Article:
ALTHOUGH amnesty was first proposed by President Carter years ago, it has not been able to capture the hearts and minds of Congress or the populace. The reason is quite simple:
Blanket amnesty is contrary to the interests of the United States. Therefore, it comes as no surprise that Congress was unable to pass the Simpson-Mazzoli immigration bill, with its provision of amnesty for illegal aliens.
The number of illegal aliens living in the United States is not known with any degree of certainty. For obvious reasons it is a population that prefers anonymity. Statisticians at the United States Census Bureau have estimated that there are between 3.5 million and 6 million illegal aliens in the US, and nearly half are Mexican nationals. The scanty data indicate that illegal aliens are predominantly low-skilled workers engaged in low-skilled jobs.
Granting amnesty would further increase the relative number of low-skilled workers in the US labor market in three ways.
To begin with, amnesty encourages the prospect of repeated amnesties. As a result, it would encourage additional illegal immigration of low-skilled workers; indeed, illegal immigration increased sharply after President Carter first proposed amnesty in 1977. Immigration tends to increase whenever the prospects for passage of an amnesty bill become more favorable.
Second, perhaps several million family members of the illegal aliens given amnesty might seek to migrate to the US. And in a fairly short time they could do so legally. Under current US immigration law, kinship with a US citizen or resident alien is the primary criterion for allocating immigration visas. Additional low-skilled wives, youths, and parents would enter the lower strata of the labor market.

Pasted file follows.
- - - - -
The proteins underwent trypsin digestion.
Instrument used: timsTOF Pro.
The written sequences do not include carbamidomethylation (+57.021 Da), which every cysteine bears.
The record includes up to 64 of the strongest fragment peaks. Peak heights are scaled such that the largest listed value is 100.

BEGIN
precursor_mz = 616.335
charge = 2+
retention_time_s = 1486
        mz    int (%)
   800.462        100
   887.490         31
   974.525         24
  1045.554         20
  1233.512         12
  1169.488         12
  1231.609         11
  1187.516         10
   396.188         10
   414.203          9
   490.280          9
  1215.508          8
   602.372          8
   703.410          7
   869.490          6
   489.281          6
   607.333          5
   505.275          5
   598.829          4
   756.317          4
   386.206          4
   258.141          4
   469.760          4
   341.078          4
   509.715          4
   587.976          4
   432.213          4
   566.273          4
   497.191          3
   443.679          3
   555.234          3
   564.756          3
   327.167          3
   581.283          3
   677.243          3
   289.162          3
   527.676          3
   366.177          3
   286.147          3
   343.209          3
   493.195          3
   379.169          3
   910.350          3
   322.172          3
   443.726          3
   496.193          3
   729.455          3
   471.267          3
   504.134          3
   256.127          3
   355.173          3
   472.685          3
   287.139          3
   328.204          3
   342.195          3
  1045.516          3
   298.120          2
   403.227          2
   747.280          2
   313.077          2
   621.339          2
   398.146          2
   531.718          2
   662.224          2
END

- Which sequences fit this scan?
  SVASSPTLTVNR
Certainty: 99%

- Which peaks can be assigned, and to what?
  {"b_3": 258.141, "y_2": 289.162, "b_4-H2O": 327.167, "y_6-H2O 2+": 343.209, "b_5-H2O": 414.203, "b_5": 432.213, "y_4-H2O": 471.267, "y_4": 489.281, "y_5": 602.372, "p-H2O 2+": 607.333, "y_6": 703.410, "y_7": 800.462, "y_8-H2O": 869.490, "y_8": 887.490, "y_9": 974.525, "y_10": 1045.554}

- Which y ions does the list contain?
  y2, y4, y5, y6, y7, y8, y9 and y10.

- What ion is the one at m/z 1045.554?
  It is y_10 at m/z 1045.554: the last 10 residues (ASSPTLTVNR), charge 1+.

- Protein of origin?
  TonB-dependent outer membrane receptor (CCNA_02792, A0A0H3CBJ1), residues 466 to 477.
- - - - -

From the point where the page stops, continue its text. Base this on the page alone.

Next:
A third consideration is that with amnesty, many of the adult male illegal aliens now in the United States would be less inclined to return to their home countries during the seasonal or cyclical slack periods in economic activity. Rather, they would remain in the United States with their recently arrived families and would be eligible for unemployment insurance and a full range of ''income transfer'' (welfare) programs.
In an earlier era an open-door immigration policy seemed reasonable when public welfare programs to provide assistance to the needy did not exist and when the extent of poverty was not considered to be a concern of the government. At that time the immigration of a large group of low-skilled workers was generally perceived to be in the unambiguous economic interest of the United States. This is, however, no longer the case.
The increase in the size of the low-skilled labor force as a result of amnesty would unquestionably depress the wages and employment opportunities of low-skilled American workers - both native born and legal immigrants.
Lower earnings and greater unemployment for low-skilled American workers mean that welfare benefits for the current working-poor recipients would have to increase and more families would be eligible for such benefits.
These developments have strong implications for the likely success of policies to reduce welfare dependency and reduce the rate of growth of these budget items.
In addition, increased competition for low-skilled jobs, low-cost housing, and welfare funds would heighten social tensions among low-income groups (particularly blacks and Hispanics), and between the low-income welfare recipients and the middle-income taxpayers.
The usual response to increased low-skilled immigration is that more generous welfare payments will compensate low-skilled American workers. Legal immigrants, however, including illegal aliens given amnesty, cannot be barred from participating in the welfare system. Thus the new immigrants themselves may also become substantial recipients of these programs. Then, as a consequence of the welfare benefits to the low-skilled, ex-illegal aliens, the income of the native population (the net of the tax-transfer system) could be lower than if there had been no immigration!
Granting amnesty is also discriminatory. It discriminates against other equally deserving people who wish to migrate to the US but do not do so illegally because they view it as either distasteful or too costly. It is relatively inexpensive to sneak across the US-Mexican border at night, and if apprehended and deported in the first attempt, to try again a few nights later. On the other hand, illegal entry is more difficult and deportation is more costly for people in Asia and Africa. Public policy should not reward those who begin their lives in the United States by violating its laws!
Barry R. Chiswick is a visiting scholar at the Hoover Institution and research professor in the Department of Economics and the Survey Research Laboratory at the University of Illinois at Chicago.